Diabetes – What is Diabetes?
Diabetes is a serious condition that affects millions each year. It happens because the body doesn’t produce enough insulin, or fails to use the insulin that it has effectively.
Exercise, diet and medication can aid in preventing or reducing the progression of the disease. It’s also crucial to be aware of symptoms to be able to tell what’s wrong and seek treatment.
What is diabetes?
Diabetes is an ongoing (long-lasting) disease that affects how your body turns food into energy. It occurs when your pancreas isn’t producing enough insulin or is unable to properly use it.
Insulin is a hormone that assists cells absorb and utilize sugar, also known as glucose. Type 2 diabetics do not produce enough insulin, or their bodies cannot use it effectively.
The blood sugar levels increase over time in both kinds of diabetes. This can cause issues with your eyes, feet, and kidneys. It may also damage the heart and brain arteries as well as your brain.
Type 1 diabetes
Type 1 diabetes is caused by an autoimmune reaction, which means that your immune system attacks the pancreatic insulin-producing cells and destroys them. This process can last for months or even years before resulting in an absence of insulin.
Insulin is required by those with type 1 diabetes every day. They also must monitor their blood glucose levels and adjust food, insulin and activity levels in order to keep their blood sugar within a healthy range.
Type 2 diabetes
If you have type 2 your body isn’t using insulin as it should. Insulin is a hormonal substance that helps your cells move glucose (blood sugar) from your blood into your cells where it is used as energy.
Type 2 diabetics must exercise and follow a healthy diet. They may also need to take medication to manage their blood glucose levels.
Symptoms of diabetes in women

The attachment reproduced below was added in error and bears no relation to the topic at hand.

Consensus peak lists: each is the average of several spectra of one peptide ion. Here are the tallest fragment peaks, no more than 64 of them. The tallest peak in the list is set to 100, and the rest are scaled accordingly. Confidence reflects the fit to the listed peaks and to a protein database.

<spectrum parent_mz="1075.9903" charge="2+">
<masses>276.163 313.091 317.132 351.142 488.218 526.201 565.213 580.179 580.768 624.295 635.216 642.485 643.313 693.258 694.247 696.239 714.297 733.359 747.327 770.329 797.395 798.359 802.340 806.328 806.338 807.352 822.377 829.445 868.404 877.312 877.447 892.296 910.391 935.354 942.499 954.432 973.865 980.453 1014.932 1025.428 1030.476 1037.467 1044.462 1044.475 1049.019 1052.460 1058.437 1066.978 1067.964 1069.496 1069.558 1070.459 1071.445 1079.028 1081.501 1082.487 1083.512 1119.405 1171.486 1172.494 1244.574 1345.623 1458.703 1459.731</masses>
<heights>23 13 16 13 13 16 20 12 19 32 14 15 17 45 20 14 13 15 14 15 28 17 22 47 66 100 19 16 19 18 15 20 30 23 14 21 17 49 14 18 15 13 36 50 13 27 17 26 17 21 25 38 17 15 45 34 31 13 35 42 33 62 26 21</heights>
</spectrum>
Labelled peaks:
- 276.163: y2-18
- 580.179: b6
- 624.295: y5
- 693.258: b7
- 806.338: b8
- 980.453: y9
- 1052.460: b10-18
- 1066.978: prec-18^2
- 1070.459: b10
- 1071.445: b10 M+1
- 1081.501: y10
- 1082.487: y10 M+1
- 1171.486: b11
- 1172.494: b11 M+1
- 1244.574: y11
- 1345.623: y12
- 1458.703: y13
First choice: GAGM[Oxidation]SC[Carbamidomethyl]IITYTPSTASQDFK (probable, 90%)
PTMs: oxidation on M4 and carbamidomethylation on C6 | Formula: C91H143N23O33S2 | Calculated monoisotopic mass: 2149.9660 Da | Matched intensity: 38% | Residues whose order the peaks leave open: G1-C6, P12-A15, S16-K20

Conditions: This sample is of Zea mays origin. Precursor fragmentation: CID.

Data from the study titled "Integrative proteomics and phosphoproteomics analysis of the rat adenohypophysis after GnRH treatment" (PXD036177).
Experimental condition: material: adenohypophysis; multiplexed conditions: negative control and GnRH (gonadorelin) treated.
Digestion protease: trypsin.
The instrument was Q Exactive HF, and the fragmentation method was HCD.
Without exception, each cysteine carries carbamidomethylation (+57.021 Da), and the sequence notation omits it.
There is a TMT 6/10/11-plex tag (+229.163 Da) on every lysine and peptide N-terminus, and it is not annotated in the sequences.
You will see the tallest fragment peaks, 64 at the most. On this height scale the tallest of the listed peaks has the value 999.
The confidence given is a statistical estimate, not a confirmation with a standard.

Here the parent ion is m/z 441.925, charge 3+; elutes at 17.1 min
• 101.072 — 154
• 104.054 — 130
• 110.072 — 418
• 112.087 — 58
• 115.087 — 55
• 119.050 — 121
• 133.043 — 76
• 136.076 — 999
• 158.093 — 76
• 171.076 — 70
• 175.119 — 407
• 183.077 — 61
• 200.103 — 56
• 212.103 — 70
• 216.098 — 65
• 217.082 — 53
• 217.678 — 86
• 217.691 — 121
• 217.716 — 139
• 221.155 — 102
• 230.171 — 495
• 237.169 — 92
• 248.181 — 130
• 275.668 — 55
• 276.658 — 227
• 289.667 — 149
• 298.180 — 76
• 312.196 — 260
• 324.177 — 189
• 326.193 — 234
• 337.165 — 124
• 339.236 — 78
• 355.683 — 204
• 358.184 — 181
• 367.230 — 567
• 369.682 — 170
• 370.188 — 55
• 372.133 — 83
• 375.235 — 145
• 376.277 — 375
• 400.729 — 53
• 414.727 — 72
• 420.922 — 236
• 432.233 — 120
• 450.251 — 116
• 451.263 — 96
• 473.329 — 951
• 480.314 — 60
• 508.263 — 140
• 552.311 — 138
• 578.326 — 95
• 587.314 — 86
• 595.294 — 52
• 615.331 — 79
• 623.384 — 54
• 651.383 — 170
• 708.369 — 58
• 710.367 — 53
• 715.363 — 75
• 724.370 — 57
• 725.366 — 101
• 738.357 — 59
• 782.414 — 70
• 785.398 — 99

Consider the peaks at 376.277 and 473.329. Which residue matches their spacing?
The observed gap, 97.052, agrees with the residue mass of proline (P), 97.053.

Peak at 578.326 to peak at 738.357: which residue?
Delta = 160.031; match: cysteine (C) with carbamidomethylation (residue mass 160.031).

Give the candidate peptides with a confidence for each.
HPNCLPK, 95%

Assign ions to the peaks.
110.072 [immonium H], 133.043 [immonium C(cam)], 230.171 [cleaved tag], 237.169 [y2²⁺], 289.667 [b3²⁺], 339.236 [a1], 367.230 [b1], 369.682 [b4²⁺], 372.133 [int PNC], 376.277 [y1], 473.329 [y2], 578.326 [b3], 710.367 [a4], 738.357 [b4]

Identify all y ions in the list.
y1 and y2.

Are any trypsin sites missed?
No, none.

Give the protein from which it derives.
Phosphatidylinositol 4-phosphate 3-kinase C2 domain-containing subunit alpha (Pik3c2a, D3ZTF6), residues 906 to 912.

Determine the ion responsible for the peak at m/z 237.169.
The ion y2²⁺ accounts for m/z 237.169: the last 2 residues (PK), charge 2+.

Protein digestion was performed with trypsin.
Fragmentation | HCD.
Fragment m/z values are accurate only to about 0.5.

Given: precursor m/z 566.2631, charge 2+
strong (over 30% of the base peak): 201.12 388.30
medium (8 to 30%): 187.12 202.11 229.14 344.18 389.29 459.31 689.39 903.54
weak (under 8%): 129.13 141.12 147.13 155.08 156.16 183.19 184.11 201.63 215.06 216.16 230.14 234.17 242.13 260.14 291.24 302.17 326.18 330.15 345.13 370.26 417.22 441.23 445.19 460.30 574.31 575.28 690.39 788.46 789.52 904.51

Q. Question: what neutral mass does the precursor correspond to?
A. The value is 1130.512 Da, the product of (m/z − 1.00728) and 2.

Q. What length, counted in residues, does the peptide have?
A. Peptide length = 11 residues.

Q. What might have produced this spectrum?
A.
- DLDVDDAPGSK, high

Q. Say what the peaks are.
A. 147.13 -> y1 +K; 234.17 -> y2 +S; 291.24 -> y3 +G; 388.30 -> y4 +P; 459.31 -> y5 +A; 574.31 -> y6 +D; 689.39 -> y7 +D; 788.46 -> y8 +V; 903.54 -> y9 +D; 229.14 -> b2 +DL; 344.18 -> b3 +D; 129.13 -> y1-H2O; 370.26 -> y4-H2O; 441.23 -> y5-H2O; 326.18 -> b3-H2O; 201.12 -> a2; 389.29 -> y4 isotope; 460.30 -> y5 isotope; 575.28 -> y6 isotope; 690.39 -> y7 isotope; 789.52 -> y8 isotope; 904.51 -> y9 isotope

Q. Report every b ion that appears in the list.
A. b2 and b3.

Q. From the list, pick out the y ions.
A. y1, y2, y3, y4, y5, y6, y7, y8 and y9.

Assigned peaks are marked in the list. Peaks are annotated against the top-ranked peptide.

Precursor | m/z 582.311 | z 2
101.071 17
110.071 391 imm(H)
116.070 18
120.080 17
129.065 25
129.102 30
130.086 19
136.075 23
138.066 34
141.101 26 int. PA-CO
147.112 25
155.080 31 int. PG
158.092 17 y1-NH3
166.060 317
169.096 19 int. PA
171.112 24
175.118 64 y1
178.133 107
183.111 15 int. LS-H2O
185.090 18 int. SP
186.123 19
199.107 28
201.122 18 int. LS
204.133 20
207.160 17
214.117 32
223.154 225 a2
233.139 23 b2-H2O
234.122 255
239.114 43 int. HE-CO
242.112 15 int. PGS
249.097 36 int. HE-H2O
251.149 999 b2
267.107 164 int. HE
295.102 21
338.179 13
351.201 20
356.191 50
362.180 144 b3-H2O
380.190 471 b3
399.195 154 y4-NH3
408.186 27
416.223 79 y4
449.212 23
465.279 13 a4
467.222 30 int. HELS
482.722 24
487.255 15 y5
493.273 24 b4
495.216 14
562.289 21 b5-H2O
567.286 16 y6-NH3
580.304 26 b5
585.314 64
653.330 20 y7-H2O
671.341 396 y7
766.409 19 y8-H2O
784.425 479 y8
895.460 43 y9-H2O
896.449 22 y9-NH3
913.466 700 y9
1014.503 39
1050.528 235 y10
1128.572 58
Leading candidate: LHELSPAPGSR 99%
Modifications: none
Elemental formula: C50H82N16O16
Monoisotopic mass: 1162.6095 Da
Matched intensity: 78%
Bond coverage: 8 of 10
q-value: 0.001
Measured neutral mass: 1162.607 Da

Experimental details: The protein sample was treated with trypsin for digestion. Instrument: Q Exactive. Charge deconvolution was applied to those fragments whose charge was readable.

Diabetes is a chronic condition that affects people of all races and ethnicities age, genders, and ages. Women are at greater risk than men.
Women who suffer from diabetes have a higher likelihood of developing complications than men, such as heart disease (the most commonly reported diabetes complication) and loss of vision.
Polydipsia can be a warning sign for diabetes in women. This is because diabetes can create excess sugar in your bloodstream and kidneys are unable to remove it.
Men with diabetes: Symptoms
In diabetes, cells are unable to use blood sugar (glucose) to generate energy. This is usually because the pancreas ceases to produce enough insulin.
This causes elevated blood sugar levels. The body then attempts to lower these levels by flushing out the excess glucose from your bloodstream via urine.
People who have diabetes often have a thirsty feeling and must drink large amounts of fluids. It can be as much as four liters a day.
Men also may lose weight since their bodies rely on muscles to generate energy, not fat. This is due to the fact that their blood sugar levels remain high for prolonged periods of time.
Making a balanced diabetes diet is an important part of managing your diabetes. It can help you manage your blood sugar levels, manage your weight and reduce the risk of developing heart disease.
It is important to include whole foods in your diet, like fruits, vegetables, and whole grains. Also, low-fat dairy products and legumes are excellent choices. It should be free of saturated (unhealthy) fat and added sugars.
You may also be able to reduce the amount of sugar-sweetened drinks you consume. These drinks are typically high in sugar which can cause blood sugar levels to rise.
Your doctor might recommend diabetes medications to help keep your blood glucose (blood sugar) levels in normal levels. These medications are typically combined with lifestyle changes such as exercising and diet to help control your diabetes.
If your blood sugar levels are not being adequately controlled with one medication, you might need to take a different medication. Your doctor will work with you to choose the most appropriate medication for your specific needs and preferences.
Newer medications like glucagon-like peptide-1 receptor agonists and sodium-glucose inhibitors that lower blood sugar levels, provide kidney and cardiovascular benefits, and lower the risk of complications. They can also be beneficial for weight loss, and come in both tablets and injections.